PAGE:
Is Greece 'Uniquely Deserving of Assistance'?
Greece’s new Prime Minister Alexis Tsipras and his radical leftist SYRIZA party rose to power on pledges to renegotiate the country’s debt and put an end to the austerity measures demanded by its creditors in exchange for bailout aid.
To deliver on those pledges, now Tsipras will have to convince other EU member states that his country is a unique case deserving of special assistance, even though it is much richer than most of its neighbours, according to a Bloomberg article entitled “Greece Wants a Debt Break. What About Its Poorer Neighbors?”
“It’s very difficult to make the point to a worker in Bulgaria that they should give part of their taxes to help people in Greece who are richer than they are,” the author quoted the director of the economic program at the Sofia-based Center for the Study of Democracy, Ruslan Stefanov,as saying.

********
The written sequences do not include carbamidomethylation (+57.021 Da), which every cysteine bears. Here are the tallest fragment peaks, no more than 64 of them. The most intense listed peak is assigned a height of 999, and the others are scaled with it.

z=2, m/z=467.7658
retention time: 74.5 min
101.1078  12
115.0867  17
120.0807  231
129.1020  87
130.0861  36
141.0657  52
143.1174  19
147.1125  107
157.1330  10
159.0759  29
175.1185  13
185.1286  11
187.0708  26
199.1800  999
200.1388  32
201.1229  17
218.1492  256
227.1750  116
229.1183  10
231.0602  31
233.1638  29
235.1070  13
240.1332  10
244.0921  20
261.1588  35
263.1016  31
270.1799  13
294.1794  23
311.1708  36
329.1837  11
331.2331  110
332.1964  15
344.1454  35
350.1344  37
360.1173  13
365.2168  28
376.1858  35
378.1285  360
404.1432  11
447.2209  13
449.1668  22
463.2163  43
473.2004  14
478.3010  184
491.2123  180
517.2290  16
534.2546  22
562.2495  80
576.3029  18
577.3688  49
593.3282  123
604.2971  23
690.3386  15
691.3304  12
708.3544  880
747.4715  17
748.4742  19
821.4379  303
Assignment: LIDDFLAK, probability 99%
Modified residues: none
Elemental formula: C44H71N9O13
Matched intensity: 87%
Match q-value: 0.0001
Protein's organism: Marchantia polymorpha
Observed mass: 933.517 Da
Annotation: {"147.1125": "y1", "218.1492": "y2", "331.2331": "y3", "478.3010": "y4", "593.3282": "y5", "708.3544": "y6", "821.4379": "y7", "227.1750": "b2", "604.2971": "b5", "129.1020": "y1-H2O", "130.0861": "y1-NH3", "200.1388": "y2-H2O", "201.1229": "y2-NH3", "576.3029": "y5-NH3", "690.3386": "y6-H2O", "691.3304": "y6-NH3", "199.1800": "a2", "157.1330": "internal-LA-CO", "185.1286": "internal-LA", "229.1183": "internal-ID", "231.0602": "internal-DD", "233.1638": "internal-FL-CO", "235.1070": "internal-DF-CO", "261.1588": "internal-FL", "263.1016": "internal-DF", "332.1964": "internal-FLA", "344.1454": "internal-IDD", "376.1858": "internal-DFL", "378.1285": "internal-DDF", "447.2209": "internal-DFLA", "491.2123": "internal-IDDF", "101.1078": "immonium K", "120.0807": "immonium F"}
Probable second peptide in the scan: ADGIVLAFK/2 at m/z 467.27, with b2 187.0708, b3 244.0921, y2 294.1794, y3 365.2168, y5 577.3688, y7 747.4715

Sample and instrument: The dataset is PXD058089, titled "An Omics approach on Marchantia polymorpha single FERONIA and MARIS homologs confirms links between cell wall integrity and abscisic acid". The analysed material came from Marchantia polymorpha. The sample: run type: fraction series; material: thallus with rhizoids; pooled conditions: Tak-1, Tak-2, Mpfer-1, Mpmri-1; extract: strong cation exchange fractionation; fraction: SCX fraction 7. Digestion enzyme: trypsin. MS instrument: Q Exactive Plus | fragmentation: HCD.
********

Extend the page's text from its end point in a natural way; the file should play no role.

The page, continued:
While gross domestic product-per-capita in Greece is USD 22,000 – even after years of crippling recession – in its northern neighbor Bulgaria, which also is member of the EU, it is only USD 8,000, according to the article. Greece is also much richer that Macedonia, whereGDP-per-capita is USD 5,000, and Albania, where it is USD 4,000.
“If you are spending money like that in Greece, you should spend money in Bulgaria and other Eastern European countries. This is an argument that is being made by politicians here,” Stefanov opined.
“There is a clear understanding that Greece has not done enough to request more help from its partners in Europe,” said Stefanov, referring to the “quite lavish funding” Greece has been receiving from the EU since 1982.
Like Bulgaria, which joined the EU in 2007, Greece is a net beneficiary of EU funding.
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